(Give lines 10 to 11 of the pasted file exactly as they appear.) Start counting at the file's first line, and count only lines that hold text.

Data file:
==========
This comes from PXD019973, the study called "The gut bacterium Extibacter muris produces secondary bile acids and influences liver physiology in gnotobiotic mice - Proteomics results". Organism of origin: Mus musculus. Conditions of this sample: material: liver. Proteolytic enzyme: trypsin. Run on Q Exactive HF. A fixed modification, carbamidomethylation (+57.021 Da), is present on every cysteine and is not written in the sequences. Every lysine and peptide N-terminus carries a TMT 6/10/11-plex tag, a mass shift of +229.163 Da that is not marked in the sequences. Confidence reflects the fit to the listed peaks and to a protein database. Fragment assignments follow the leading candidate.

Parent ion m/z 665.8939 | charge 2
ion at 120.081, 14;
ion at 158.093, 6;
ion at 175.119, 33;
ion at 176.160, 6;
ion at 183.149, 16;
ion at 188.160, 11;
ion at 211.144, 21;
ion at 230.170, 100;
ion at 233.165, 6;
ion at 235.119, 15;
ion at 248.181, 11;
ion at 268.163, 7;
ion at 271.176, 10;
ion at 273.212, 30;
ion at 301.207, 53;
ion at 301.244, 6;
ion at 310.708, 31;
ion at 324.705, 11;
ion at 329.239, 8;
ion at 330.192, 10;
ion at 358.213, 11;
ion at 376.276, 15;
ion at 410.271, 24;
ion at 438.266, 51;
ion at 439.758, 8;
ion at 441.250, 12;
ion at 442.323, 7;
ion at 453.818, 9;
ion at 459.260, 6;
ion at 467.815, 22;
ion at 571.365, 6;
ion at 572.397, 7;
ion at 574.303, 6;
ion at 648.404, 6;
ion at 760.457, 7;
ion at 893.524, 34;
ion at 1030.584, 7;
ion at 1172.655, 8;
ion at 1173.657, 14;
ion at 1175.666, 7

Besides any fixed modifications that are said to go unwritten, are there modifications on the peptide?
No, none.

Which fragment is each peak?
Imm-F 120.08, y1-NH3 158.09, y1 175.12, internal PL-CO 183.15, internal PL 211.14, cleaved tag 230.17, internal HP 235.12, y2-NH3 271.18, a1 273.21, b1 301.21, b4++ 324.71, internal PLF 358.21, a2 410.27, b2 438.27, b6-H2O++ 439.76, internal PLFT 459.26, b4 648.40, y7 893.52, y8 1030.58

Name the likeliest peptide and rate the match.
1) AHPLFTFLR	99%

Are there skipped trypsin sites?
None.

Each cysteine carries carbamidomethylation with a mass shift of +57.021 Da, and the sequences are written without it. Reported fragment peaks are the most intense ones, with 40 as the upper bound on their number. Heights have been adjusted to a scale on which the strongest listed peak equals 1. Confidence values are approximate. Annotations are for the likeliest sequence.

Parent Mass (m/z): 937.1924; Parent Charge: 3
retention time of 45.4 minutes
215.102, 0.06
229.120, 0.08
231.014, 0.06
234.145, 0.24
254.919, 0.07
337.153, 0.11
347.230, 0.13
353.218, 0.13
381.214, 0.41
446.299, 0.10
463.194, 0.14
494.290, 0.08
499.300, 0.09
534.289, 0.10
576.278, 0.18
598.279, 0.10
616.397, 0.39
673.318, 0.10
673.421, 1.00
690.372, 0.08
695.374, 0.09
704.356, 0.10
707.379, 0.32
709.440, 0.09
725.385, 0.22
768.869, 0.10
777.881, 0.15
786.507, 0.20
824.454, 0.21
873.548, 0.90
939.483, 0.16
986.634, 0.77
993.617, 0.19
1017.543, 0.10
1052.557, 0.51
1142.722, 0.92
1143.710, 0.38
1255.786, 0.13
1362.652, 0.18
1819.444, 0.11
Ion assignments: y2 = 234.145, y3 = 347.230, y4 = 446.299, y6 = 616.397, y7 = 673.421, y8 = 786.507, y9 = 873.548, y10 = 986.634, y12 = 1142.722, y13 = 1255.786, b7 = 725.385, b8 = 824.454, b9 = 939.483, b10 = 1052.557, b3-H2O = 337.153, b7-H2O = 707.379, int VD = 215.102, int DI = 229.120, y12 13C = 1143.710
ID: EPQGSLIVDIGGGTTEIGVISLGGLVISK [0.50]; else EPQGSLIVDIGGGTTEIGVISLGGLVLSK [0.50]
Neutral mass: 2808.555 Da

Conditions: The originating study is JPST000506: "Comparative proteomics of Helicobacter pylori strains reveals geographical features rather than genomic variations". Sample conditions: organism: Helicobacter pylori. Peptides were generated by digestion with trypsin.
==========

ion at 230.170, 100;
ion at 233.165, 6;